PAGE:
Hybrid seeds don't breed true (reproduce their characteristics faithfully in their offspring) so farmers usually purchase them each year rather than save their seed and risk a worse crop from the offspring. Hybrids will germinate, however, and the farmer can save the seed if he wants to (not only that, but the seeds have been treated with chemicals to protect them against bacterial disease and fungus, improving germination). This fact undermines the outlandish claims made by the peasant groups and their supporters. According to the critics, purchasing seed is very bad because it might provide a market for seed companies. Supporters of food sovereignty believe farmers ought not buy supplies, but be totally self-sustaining. Importing productive seeds will lead directly to the kind of "industrial" farming found in the United States. Next thing you know, those Haitian farmers will drive gas guzzling, four-wheel-drive pickups and lust after John Deere tractors.
The groups organizing against the gift are quite certain that Haitian farmers can't possibly be trained to handle the seeds safely. That's the worst sort of condescension.
Just like the local drug pusher handing out free samples or cigarette companies slipping teenagers smokes, Monsanto's motives are not perceived as altruistic, but rather as an intrusion into the lives of Haitian peasants, enticing the indigent farmers to trade their future and sovereignty for the temporary fix of evil corporate seeds.
The groups organizing against the gift are quite certain that Haitian farmers can't possibly be trained to handle the seeds safely. That's the worst sort of condescension; the seed treatments are the same as those used widely and safely for decades in the United States. There’s no reason Haitian farmers couldn’t use them as well.
Critics also worry that the hybrid seeds won't grow without fertilizer and chemicals, which the peasant farmers can't afford. Nothing could be further from the truth. Hybrid seeds will increase yields over open-pollinated seeds, whether purchased fertilizer is applied or not. This is why U.S. farmers adopted hybrids a generation before the widespread availability of chemical fertilizers and pesticides. Having said that, an increase in the use of purchased fertilizers by Haitian agriculture would increase output. When people are starving, that is a worthwhile goal.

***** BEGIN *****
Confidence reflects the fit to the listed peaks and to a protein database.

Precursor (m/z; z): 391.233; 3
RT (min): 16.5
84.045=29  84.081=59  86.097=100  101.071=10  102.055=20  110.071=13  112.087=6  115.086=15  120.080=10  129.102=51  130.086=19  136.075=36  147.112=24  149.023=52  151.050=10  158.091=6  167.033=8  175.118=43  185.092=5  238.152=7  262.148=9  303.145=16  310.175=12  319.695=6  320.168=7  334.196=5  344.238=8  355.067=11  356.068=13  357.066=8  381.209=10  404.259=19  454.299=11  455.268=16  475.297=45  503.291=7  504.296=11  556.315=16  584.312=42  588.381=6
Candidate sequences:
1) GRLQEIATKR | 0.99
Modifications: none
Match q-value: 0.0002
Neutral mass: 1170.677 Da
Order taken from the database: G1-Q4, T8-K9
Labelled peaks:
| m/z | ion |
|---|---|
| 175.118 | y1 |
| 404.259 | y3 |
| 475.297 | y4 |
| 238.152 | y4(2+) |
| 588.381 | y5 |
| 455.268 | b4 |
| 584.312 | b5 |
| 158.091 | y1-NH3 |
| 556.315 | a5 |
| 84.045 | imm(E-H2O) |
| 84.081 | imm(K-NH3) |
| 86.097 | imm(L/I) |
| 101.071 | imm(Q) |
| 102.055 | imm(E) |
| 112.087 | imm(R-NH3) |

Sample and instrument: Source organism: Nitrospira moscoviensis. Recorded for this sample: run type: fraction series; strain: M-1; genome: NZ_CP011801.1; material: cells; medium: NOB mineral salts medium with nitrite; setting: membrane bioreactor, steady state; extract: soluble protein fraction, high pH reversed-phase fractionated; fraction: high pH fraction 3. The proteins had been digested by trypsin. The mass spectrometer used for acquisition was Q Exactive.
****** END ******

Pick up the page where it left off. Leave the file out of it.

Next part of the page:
Somehow, it doesn't seem obvious that hybrid broccoli seeds are the 82nd Airborne of cultural imperialism.
Haiti desperately needs a productive agriculture, and farmers there have been hurt in the past by donations of western food, which can devastate local markets. Monsanto's donation is different. Monsanto is offering tools that can increase the productivity of Haitian agriculture, and the Haitian government has sensibly accepted the gift. If the seeds can avoid national coordinating committee members bearing torches and are actually planted in Haitian fields, yields will improve and hunger will be lessened.
One wonders why U.S. groups are so interested in protecting the existing agriculture in Haiti, which has so clearly failed. To consign Haitians to lives of hunger and poverty, because you disapprove of the kind of "industrial" agriculture practiced in the United States, is immoral. Monsanto has been harshly criticized for its actions, both in the developing world and here in the states, but their shortcomings pale by comparison with the harm that could be done by those who would block progress in Haiti. To saddle hungry Haitians with American romanticism about agriculture is the worst kind of imperialism. Haiti doesn't have that luxury; its people are hungry and need food.
Blake Hurst is a Missouri farmer.
FURTHER READING: Hurst provided a glimpse into the soul of farming in “Give Thanks for This Harvest” and reviewed a book about indigenous white farmers during South African land reform in “‘The First White Farmer Had Been Murdered.’” Last July, Hurst wrote “The Omnivore’s Delusion: Against the Agri-intellectuals,” countering opponents of industrial farming. In an American Enterprise Outlook, C. Peter Timmer questions the existence of “A World Without Agriculture.”
Image by Rob Green/Bergman Group.